His eldest child, Bea, 40, also studied fine arts at Harvard and later, architecture at the university’s Graduate School of Design, graduating in 2005 and 2013 respectively.
As a conceptual artist, she has performed at major art institutions including the Tate Modern in London. But she also has a corporate career and is a director at global design company Ideo.
“She combines the left brain and right brain,” adds Mr Camacho, whose youngest child is 27.
What Bea has achieved in her career is what he hopes for graduates of UAS.
“I hope UAS will generate creative, artistic graduates who are also part of building the creative economy. That is where the world is headed – a convergence of arts and culture with business, health, education. It’s already happening. Think of the intersection between art and health. Art therapy is a growing industry.”
He also believes more graduates will go into fields of digital technology. “Those are the cross-disciplines that will emerge over time,” he says.
To prepare its students, UAS will offer new programmes with new focuses, he says.
“We have to develop new skills for our graduates and the economy. And art can develop new disciplines for young people,” he adds.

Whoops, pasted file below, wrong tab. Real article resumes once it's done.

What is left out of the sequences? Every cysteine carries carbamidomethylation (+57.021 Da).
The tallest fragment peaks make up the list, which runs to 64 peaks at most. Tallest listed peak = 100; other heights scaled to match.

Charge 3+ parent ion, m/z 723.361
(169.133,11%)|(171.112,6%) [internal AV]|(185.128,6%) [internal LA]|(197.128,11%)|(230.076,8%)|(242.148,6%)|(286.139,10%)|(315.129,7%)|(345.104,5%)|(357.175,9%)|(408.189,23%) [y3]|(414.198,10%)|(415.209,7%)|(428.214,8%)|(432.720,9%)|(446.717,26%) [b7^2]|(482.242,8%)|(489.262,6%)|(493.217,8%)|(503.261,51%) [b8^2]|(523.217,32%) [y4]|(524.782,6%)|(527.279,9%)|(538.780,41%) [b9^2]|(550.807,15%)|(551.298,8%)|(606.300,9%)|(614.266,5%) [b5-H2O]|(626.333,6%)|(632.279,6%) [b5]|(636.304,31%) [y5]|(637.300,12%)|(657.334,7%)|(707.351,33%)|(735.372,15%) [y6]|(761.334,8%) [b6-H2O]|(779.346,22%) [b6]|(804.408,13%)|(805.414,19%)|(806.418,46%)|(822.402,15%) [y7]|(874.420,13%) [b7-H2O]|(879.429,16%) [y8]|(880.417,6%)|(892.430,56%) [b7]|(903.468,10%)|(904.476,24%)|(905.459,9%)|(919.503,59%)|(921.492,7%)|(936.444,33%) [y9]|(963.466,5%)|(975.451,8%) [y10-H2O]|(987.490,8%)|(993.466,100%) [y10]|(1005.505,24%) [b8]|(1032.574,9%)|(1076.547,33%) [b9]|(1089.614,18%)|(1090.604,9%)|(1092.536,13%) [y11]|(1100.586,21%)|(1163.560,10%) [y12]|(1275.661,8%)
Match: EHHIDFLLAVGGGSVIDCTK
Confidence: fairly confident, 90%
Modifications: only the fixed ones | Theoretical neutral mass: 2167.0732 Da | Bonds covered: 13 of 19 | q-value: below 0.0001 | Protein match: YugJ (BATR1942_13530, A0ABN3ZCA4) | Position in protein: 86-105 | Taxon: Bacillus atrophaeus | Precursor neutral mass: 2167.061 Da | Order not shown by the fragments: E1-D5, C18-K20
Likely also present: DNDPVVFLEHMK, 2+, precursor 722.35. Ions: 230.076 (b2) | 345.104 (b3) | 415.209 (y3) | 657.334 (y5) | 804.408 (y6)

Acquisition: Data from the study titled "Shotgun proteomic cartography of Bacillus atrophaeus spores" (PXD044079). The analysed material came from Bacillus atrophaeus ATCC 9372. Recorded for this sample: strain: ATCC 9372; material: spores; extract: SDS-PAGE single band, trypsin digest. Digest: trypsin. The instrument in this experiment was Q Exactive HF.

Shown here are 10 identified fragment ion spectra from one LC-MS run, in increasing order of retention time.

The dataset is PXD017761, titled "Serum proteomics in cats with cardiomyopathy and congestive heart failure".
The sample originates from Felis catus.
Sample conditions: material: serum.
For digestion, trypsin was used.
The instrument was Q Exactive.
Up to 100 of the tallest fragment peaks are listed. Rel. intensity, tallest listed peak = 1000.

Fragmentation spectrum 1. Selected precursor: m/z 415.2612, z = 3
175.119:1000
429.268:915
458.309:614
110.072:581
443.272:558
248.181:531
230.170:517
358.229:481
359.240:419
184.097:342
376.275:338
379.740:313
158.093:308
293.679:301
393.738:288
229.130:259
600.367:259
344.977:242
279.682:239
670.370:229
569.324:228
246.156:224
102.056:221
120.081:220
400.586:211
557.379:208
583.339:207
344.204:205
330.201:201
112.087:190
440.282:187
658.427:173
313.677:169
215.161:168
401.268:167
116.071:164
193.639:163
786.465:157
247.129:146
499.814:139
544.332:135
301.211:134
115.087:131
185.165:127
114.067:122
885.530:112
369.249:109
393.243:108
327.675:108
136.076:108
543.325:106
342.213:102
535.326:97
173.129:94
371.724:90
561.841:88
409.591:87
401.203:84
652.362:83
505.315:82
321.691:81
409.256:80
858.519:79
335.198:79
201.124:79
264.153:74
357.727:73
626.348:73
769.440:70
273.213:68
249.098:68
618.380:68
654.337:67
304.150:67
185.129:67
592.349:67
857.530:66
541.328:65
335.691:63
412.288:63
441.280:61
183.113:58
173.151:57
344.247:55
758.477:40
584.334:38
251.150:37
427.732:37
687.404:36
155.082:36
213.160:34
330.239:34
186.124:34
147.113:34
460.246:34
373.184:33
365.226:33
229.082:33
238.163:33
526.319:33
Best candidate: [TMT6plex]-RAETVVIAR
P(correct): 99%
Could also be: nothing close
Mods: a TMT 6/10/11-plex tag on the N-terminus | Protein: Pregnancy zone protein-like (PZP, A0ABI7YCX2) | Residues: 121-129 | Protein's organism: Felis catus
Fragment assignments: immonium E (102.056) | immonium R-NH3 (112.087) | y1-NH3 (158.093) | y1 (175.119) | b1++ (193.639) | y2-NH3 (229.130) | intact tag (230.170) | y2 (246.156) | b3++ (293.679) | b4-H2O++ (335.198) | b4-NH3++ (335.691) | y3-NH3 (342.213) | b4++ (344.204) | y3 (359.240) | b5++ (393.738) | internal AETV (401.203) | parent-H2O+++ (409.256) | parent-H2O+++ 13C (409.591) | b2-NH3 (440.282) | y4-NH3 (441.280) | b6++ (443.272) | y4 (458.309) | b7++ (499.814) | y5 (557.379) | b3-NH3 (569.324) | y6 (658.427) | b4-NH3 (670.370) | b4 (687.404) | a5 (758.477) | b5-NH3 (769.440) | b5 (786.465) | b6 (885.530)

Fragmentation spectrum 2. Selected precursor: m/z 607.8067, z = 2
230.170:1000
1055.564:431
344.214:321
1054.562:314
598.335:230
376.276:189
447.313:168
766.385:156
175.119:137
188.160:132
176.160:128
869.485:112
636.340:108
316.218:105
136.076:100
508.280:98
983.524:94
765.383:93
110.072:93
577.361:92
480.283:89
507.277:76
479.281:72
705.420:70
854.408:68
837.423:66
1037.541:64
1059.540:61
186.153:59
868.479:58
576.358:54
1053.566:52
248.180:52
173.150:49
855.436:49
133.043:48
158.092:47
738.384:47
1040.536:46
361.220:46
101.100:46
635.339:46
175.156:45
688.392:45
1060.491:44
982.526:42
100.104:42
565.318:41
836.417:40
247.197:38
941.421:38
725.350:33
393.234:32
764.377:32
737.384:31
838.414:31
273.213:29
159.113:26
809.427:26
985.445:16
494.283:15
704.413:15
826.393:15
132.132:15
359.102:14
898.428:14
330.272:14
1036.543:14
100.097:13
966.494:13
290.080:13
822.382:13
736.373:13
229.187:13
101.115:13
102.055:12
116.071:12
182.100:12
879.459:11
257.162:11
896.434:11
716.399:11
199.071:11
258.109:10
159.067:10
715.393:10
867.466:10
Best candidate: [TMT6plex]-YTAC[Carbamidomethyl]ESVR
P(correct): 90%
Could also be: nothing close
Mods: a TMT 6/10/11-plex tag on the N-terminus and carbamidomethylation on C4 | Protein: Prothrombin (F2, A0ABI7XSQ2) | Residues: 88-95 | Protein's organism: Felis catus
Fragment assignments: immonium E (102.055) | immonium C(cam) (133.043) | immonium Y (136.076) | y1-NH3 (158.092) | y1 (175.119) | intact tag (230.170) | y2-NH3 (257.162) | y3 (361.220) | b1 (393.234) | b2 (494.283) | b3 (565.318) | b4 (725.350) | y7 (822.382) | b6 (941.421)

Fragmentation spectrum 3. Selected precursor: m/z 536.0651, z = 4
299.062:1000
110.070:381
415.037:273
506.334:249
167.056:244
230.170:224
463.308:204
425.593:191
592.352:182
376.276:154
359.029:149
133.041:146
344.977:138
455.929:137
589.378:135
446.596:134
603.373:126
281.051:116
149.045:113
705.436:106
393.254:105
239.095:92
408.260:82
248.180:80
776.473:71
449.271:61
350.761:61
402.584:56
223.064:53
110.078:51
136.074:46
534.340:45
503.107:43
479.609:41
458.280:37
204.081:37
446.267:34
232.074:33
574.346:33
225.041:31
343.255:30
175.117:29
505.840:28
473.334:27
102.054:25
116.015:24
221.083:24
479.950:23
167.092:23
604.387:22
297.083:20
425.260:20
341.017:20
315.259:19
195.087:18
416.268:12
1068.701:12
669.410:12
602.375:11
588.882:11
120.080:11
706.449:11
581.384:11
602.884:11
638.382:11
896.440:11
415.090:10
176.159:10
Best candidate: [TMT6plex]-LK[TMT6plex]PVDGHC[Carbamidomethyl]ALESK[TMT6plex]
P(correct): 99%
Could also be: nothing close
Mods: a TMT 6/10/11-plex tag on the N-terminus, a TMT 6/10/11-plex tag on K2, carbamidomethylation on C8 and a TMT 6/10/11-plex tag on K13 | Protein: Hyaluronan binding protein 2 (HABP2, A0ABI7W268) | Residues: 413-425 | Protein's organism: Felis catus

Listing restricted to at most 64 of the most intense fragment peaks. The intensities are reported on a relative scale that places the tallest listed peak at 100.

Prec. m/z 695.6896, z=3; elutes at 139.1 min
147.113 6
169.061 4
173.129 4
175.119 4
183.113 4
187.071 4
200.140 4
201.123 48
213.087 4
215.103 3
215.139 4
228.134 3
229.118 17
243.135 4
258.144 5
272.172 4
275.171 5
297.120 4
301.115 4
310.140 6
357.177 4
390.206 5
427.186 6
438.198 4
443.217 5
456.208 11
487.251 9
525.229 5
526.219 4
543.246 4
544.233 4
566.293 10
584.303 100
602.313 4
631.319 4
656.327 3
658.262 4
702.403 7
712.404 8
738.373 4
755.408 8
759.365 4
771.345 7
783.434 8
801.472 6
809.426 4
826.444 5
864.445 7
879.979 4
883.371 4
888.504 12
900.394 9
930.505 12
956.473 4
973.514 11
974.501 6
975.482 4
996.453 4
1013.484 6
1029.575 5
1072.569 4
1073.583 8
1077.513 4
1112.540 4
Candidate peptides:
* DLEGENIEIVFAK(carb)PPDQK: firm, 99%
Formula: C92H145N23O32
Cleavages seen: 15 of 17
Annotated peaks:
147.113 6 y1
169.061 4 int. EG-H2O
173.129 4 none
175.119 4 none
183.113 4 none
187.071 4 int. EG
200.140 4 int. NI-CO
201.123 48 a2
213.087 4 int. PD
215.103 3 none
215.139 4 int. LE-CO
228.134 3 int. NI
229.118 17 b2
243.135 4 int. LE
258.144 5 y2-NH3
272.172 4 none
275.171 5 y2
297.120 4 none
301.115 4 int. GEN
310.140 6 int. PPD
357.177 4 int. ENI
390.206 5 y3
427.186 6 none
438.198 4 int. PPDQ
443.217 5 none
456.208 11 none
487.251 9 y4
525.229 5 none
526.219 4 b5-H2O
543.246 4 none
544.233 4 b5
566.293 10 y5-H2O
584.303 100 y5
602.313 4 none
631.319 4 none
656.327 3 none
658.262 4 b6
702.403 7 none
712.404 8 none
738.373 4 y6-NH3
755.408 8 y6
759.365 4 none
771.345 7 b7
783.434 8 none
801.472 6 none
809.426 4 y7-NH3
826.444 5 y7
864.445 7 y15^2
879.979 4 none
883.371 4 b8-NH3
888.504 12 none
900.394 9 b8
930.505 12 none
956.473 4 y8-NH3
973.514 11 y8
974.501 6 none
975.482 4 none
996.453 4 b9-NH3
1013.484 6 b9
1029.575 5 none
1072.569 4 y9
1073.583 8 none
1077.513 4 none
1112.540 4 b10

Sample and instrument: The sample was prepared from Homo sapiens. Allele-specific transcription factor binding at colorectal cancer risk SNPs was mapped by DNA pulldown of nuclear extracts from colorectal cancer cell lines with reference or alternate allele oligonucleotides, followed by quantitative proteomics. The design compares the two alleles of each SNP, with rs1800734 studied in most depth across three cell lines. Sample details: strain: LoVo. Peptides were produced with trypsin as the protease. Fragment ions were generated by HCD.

To start, UAS will offer 27 undergraduate and postgraduate degree programmes.
Some of these are being offered for the first time in Singapore and South-east Asia, including bachelor’s degrees in areas such as Art Histories and Curatorial Practices: Asia and the World, Biophilic Design, and Contemporary Chinese Theatres.
Other programmes include master’s degrees in art therapy and performance.
Mr Camacho believes that full-time artists, writers, dancers and musicians contribute to society in many ways.
“Sometimes, it’s about expressing new ideas,” he says.
Referring to the challenges the world is facing, like climate change and geopolitics, he adds: “These are challenges where I think the arts world can contribute.”
As an example, he cites Singapore artist Tang Da Wu, who founded the influential arts group, The Artists Village, in 1988.
“When you think of Tang, certainly he has intersected with nature and the earth in many of his art practices.”
As an art lover and collector, and patron of the arts, Mr Camacho has served on the boards of the National Heritage Board, National Gallery Singapore and NTU Centre for Contemporary Art Singapore.
He sits on the board of STPI Creative Workshop & Gallery, so he is familiar with the art scene in Singapore. STPI is a not-for-profit organisation that promotes artistic experimentation in print and paper.